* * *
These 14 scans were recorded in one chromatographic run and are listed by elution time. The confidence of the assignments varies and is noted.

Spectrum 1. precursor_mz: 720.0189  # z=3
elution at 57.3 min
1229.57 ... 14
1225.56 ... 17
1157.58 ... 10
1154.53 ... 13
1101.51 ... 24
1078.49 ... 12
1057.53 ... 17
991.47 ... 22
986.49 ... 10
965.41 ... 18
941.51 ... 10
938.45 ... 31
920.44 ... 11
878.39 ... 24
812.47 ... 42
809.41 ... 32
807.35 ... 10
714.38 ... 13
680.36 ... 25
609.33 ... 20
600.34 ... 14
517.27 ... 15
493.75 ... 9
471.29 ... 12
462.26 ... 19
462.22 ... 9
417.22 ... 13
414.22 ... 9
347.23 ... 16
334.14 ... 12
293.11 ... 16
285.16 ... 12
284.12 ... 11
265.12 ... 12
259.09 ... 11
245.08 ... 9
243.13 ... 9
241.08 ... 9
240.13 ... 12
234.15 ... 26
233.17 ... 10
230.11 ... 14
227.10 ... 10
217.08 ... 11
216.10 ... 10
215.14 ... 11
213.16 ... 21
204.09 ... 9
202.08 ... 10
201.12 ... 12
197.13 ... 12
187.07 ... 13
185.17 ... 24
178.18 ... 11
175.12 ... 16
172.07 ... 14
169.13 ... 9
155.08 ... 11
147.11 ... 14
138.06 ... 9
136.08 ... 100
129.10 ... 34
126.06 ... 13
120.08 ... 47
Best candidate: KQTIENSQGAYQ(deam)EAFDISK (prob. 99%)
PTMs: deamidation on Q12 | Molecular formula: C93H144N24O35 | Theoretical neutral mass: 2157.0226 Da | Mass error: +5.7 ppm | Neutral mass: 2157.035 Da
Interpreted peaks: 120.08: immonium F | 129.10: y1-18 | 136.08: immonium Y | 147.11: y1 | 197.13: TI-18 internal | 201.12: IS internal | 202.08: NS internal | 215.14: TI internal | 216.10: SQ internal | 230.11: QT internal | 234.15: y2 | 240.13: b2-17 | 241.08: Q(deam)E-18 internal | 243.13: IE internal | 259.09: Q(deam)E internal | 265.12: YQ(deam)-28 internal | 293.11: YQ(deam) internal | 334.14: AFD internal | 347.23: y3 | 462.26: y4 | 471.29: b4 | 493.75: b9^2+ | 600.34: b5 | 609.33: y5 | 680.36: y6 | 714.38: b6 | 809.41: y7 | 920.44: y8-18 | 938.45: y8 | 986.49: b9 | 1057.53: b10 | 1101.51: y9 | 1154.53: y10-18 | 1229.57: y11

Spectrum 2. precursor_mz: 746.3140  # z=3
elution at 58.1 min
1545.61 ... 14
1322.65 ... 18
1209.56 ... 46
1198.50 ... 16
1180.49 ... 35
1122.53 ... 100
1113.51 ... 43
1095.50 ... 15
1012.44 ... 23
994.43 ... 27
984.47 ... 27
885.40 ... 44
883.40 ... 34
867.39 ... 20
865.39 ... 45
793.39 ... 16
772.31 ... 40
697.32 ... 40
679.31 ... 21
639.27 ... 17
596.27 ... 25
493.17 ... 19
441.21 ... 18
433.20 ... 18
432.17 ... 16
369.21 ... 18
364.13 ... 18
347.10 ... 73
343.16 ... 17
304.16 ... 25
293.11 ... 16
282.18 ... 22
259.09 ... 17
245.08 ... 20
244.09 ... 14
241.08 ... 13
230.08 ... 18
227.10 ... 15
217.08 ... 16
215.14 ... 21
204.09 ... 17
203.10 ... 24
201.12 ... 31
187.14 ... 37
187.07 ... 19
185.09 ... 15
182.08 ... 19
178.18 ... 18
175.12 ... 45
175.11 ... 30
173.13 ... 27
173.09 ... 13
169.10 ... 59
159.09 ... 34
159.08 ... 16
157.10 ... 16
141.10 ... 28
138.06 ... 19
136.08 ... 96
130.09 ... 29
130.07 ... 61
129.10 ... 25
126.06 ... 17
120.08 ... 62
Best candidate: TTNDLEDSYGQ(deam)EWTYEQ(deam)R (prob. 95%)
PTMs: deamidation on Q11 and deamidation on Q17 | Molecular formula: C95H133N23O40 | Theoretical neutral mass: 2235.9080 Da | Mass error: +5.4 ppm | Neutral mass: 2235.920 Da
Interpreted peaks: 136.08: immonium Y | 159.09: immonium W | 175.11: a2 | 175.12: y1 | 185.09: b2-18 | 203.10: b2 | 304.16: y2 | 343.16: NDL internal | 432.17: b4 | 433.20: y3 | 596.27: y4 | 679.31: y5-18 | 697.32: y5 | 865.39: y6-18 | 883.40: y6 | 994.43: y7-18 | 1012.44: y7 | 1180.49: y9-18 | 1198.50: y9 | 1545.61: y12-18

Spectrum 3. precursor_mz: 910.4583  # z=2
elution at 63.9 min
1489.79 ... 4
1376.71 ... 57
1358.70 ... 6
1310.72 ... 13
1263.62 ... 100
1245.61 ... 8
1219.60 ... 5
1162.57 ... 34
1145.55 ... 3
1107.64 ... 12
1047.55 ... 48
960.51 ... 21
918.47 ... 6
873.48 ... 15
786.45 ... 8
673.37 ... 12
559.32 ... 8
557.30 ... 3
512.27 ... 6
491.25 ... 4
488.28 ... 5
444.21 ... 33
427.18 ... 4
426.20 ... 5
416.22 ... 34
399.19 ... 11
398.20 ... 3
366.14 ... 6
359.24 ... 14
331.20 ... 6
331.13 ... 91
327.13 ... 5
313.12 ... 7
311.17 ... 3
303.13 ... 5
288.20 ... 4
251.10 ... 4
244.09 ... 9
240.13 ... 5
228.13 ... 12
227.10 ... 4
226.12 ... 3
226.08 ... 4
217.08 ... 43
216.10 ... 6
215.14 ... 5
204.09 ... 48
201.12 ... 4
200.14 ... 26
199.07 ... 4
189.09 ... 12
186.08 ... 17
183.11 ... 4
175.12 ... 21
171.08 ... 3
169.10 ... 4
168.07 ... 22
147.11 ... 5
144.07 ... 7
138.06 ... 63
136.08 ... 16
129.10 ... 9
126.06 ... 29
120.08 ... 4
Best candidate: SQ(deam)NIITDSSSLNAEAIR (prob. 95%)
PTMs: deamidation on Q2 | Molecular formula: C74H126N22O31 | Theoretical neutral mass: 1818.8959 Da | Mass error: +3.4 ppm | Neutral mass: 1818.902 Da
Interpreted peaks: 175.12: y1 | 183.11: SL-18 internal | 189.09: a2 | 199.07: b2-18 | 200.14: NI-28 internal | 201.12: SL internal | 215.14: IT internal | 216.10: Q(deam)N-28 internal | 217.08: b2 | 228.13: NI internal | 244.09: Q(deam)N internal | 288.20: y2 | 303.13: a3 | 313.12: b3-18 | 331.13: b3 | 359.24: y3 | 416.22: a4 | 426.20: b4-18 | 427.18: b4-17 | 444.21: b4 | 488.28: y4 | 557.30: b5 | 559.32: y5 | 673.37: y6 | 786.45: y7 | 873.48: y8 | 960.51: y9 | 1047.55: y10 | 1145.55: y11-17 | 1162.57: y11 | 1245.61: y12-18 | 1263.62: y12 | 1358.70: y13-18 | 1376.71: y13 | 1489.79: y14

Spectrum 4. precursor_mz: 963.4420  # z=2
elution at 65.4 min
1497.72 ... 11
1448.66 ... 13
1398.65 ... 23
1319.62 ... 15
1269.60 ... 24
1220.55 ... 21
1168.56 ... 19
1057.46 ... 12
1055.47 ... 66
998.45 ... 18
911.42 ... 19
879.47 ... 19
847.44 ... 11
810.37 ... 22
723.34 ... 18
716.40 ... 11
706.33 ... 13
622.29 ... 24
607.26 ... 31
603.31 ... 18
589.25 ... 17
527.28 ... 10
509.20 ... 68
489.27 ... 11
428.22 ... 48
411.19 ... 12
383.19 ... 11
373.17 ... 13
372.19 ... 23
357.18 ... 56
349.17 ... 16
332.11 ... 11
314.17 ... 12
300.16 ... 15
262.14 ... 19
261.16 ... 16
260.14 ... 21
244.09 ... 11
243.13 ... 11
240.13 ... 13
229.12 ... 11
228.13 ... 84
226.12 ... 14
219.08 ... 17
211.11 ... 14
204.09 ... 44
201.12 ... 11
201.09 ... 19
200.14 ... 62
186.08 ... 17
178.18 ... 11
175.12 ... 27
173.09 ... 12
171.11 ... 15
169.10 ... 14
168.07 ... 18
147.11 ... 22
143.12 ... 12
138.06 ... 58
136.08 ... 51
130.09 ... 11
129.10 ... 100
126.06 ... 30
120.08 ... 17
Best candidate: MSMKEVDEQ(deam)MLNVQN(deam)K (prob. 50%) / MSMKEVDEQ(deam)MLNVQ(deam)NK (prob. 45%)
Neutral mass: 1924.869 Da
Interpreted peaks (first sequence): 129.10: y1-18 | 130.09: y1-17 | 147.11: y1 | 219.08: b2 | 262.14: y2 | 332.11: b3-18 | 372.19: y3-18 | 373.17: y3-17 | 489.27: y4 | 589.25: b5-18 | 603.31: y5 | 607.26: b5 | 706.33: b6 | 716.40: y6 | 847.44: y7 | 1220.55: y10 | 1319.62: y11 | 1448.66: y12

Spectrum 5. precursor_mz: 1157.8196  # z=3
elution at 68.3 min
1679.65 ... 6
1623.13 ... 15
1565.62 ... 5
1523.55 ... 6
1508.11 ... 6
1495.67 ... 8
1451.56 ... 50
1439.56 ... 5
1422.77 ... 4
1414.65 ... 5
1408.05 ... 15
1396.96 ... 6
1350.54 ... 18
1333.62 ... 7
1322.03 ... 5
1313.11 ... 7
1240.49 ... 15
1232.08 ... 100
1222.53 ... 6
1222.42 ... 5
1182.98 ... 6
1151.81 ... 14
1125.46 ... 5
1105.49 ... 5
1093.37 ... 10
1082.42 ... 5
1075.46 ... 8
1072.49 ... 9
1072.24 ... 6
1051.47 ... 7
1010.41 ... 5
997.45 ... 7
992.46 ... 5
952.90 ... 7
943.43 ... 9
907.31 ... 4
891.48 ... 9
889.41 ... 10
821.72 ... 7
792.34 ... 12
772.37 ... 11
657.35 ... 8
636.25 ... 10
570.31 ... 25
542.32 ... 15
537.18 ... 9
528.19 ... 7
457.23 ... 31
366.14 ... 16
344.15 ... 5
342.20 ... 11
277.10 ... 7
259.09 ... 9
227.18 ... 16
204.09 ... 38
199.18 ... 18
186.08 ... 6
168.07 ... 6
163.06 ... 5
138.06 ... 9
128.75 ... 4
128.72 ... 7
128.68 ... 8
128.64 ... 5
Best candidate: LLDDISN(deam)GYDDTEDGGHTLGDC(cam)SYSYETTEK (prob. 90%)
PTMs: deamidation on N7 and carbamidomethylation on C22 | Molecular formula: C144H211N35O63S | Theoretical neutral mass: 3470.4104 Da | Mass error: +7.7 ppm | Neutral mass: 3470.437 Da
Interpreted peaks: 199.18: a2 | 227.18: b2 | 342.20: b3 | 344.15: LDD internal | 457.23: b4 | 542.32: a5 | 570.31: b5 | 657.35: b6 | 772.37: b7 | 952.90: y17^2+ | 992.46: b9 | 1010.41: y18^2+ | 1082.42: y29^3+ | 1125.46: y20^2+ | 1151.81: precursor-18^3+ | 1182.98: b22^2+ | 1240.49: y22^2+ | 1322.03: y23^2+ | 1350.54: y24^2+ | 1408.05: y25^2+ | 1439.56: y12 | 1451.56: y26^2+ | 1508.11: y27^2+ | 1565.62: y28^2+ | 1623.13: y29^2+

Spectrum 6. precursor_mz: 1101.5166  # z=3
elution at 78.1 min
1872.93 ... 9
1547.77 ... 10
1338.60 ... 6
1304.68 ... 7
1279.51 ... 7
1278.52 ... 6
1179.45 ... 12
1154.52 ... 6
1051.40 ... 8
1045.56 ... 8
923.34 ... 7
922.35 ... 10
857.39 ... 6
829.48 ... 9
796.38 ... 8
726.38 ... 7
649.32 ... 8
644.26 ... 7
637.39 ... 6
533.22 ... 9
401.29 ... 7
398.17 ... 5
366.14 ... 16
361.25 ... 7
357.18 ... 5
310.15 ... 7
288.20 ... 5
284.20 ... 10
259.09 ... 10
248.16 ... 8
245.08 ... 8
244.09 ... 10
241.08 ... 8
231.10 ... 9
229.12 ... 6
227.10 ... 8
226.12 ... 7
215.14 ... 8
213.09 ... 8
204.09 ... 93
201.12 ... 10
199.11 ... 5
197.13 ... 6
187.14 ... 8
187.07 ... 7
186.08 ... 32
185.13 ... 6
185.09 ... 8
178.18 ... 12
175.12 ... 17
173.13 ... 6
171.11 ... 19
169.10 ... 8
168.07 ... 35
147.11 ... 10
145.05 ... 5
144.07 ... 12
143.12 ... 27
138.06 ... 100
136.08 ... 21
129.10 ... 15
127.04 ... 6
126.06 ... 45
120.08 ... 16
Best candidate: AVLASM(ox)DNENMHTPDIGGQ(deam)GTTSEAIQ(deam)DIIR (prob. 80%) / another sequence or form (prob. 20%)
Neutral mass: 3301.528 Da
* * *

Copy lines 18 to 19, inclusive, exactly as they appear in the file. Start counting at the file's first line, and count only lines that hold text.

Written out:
812.47 ... 42
809.41 ... 32